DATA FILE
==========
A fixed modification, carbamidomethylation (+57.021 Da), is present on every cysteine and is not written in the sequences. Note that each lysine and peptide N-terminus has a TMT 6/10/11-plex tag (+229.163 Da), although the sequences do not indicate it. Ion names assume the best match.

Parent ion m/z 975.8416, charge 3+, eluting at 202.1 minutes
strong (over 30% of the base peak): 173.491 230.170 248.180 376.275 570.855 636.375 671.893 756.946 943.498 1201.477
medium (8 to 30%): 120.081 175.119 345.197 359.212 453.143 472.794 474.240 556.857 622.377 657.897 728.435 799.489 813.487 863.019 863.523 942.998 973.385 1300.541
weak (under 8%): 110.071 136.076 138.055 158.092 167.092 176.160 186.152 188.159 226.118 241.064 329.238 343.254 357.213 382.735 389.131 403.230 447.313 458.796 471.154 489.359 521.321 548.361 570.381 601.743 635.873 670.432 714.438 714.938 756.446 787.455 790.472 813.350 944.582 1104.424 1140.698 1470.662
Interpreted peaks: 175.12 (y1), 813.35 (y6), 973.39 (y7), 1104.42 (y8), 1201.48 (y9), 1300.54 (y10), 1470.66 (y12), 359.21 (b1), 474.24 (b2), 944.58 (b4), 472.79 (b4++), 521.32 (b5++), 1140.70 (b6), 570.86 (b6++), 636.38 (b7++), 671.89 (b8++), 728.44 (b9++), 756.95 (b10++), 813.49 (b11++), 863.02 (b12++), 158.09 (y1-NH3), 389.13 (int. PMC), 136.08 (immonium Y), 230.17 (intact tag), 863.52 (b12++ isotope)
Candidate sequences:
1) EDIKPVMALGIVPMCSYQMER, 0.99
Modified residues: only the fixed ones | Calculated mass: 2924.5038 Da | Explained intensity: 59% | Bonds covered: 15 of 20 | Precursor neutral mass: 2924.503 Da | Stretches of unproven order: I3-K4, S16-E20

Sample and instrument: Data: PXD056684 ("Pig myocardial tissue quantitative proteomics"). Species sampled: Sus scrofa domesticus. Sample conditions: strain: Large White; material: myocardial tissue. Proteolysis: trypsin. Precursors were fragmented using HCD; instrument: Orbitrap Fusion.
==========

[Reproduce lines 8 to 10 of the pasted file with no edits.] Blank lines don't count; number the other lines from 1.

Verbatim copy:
1) EDIKPVMALGIVPMCSYQMER, 0.99
Modified residues: only the fixed ones | Calculated mass: 2924.5038 Da | Explained intensity: 59% | Bonds covered: 15 of 20 | Precursor neutral mass: 2924.503 Da | Stretches of unproven order: I3-K4, S16-E20

Sample and instrument: Data: PXD056684 ("Pig myocardial tissue quantitative proteomics"). Species sampled: Sus scrofa domesticus. Sample conditions: strain: Large White; material: myocardial tissue. Proteolysis: trypsin. Precursors were fragmented using HCD; instrument: Orbitrap Fusion.